Failure to publicly respond to China’s H-6K flight could be seen by Chinese military planners as backing down on the Scarborough issue, and giving China a subtle green light to start building a military airstrip. Military flights provide strategic signalling that is seen as an escalation over diplomatic statements. Military moves such as the H-6K flight over Scarborough demonstrate resolve on an issue.

Military theory, such as that promulgated by Harvard Professor and Nobel Laureate Thomas Schelling, predicts that the less powerful competitor (in this case China) will back down first when two potential combatants climb a “ladder” of escalation. Dr. Schelling’s theory is known as “escalation dominance”.

But China has not reached that point yet, and is still escalating. The CCG augmented the number of ships at Scarborough since June 12, when two CCG cutters, a medium-sized CCG ship, and two speedboats maneuvered dangerously close to Philippine activists and fishermen who raised a Philippine flag at the shoal. I was an eye-witness on that day.

Thursday, four Chinese Coast Guard (CCG) boats denied Filipino fishermen access to Scarborough, which is 139 miles from the Philippine coastline and within the Philippine exclusive economic zone (EEZ). Scarborough Shoal is 539 miles from Hainan Island, the closest point in China.

On Monday last week, a CCG cutter and speed boat warned and turned back two New York Times reporters who had chartered a yacht to Scarborough. It is likely that the other CCG boats at the shoal did not make themselves visible. The reporters met a fishing boat on the way home that confirmed that the CCG was not allowing them to fish at the shoal — and as a result their normal $1000 catch was reduced to a few hundred. China’s blocking of Philippine fishermen from access to the shoal is in direct violation of the PCA ruling on Tuesday.

Not all analysts saw the PLAAF’s Scarborough flight as necessarily indicative of a threat. “Things are still fresh since the arbitral decision and reading hostile or proactive intent into the flight of [a] single Badger would be pure speculation, especially since flights like this have occurred prior to the decision,” said Michael Listner. Mr. Listner is a Principal at Space Law & Policy Solutions. “That isn’t to say the Badger flight isn’t significant and may have internal propaganda value, but it has to be taken in the context of the totality of other actions China may take. Analysts should be watching and take this flight into consideration, but they should not jump to conclusions about China’s intent towards the disputed territory and their response to the arbitral decision solely on this one flight.”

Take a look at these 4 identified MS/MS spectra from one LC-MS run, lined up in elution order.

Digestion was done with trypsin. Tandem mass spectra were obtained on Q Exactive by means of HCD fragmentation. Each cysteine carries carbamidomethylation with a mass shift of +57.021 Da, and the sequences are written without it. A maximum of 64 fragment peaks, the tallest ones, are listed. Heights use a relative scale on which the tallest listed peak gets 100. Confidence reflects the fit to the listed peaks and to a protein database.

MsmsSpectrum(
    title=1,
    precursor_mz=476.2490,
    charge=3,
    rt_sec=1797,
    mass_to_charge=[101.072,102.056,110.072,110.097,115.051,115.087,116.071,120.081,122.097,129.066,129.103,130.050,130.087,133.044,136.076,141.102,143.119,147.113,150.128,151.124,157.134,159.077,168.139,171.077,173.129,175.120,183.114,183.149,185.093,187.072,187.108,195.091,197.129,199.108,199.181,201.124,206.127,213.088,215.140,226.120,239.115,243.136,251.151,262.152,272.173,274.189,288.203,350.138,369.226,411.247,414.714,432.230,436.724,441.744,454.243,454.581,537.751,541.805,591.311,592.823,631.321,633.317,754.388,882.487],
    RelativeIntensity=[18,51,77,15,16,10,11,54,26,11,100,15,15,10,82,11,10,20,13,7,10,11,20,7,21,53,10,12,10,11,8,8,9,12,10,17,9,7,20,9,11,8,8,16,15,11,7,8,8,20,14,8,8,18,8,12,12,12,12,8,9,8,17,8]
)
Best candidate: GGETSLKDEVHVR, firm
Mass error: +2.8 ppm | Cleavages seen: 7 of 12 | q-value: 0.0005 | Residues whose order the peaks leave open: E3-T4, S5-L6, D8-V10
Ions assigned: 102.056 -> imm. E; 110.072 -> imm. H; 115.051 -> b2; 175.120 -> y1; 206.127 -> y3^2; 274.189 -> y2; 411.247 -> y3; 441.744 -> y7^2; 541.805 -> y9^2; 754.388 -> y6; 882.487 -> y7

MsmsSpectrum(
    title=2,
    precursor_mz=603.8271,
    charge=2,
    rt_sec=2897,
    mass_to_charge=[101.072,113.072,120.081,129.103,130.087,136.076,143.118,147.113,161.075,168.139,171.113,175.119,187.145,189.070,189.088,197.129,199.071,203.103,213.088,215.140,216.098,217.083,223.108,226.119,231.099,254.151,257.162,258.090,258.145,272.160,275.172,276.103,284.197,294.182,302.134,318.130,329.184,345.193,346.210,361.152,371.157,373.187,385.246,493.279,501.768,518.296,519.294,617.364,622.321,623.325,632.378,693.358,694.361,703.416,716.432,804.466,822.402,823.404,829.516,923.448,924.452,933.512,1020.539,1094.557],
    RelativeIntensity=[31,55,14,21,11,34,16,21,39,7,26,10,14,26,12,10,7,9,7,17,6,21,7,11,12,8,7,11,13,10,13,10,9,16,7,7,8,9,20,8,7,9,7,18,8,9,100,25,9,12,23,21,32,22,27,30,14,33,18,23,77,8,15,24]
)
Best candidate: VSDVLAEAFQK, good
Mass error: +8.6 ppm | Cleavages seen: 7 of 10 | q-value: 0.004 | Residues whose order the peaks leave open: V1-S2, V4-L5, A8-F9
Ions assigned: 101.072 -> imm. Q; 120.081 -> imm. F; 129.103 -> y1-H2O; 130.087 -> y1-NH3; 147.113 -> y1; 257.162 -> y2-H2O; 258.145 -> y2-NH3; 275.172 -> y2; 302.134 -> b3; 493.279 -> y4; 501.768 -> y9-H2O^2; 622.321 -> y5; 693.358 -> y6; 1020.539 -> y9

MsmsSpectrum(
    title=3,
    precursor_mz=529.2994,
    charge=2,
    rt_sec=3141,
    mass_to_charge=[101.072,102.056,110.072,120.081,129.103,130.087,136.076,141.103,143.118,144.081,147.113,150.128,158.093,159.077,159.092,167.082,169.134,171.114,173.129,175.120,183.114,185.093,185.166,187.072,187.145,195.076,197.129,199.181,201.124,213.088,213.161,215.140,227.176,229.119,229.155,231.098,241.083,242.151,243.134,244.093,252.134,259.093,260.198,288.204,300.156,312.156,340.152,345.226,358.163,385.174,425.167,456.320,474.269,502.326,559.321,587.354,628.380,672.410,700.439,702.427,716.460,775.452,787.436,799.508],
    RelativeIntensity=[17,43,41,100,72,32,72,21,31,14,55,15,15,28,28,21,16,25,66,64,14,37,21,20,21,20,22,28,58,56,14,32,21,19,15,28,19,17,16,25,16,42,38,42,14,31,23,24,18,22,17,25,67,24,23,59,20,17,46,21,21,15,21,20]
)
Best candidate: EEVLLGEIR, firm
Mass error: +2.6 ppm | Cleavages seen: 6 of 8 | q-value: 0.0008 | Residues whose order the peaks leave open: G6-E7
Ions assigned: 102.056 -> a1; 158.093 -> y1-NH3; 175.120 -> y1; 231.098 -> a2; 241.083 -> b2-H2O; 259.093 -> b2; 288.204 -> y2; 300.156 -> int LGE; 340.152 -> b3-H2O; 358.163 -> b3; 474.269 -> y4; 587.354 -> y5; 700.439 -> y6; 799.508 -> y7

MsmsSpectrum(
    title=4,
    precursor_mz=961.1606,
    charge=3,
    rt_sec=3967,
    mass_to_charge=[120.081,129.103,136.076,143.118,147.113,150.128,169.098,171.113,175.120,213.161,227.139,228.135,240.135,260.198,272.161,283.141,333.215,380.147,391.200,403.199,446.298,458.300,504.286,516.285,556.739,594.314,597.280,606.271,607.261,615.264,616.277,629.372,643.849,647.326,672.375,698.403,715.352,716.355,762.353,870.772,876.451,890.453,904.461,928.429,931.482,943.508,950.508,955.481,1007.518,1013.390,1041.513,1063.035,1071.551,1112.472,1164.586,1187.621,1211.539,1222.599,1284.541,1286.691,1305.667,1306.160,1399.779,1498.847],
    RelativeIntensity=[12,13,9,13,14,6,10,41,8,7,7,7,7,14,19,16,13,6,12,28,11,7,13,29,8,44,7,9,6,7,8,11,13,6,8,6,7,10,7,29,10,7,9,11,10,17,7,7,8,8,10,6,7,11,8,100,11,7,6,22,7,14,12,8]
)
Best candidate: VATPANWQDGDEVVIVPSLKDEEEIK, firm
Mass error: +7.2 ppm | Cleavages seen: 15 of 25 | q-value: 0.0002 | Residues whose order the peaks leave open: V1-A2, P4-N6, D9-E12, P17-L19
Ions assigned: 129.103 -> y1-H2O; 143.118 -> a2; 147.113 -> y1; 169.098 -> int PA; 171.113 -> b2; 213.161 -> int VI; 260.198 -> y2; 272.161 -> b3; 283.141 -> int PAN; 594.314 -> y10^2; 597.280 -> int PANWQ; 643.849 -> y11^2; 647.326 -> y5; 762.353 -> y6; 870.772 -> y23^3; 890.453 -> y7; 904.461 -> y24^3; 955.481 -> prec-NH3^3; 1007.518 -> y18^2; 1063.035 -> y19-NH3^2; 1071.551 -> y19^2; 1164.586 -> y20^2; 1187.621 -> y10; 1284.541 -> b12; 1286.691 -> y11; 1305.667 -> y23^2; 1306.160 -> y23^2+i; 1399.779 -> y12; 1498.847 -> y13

The H-6K was not visibly carrying cruise missiles beneath its wings. The photos released did not show it accompanied by other bombers, fighter jets, or airborne early warning and control planes. Without these critical complements for an actual tactical flight, the purpose of the H-6K flight could be interpreted as for domestic Chinese propaganda only, rather than strategic signalling to the U.S. The flight was not published in the major English-language Chinese papers, such as China Daily, Xinhua, or People’s Daily.

However, the PLAAF Weibo site did release other photos of military planes in the same post with the H-6K flying over Scarborough. These included another H-6K (tail number 10190) and a Sukhoi SU-27UBK fighter jet.

A Chinese-language news site covering the flights over Scarborough noted that “After the South China Sea arbitration case, the [PLA] Air Force quietly made a big move!” The news site also wrote that “The H-6K over Huangyan Island [Scarborough] … can attack any target in the entire territory of the Philippines.” - FORBES

I worked in military intelligence for five years, including on nuclear weapons, terrorism, cyber-security, border security, and counter-insurgency. I covered and visited Asia and Europe, and worked in Afghanistan for one and a half years. I have a Ph.D. in Government from Harvard University, and a B.A. and M.A. in international relations from Yale University (Summa cum laude). My company, Corr Analytics, provides political risk analysis to commercial, non-profit, and media clients, and publishes the Journal of Political Risk. I am editing a series on the South China Sea conflict, and have covered and visited Africa, the Middle East and Latin America.

The author is a Forbes contributor. The opinions expressed are those of the writer.

I cover international politics, security and political risk.

Follow me on Twitter @anderscorr. If you have any additional information related to this article, contact me at corr@canalyt.com.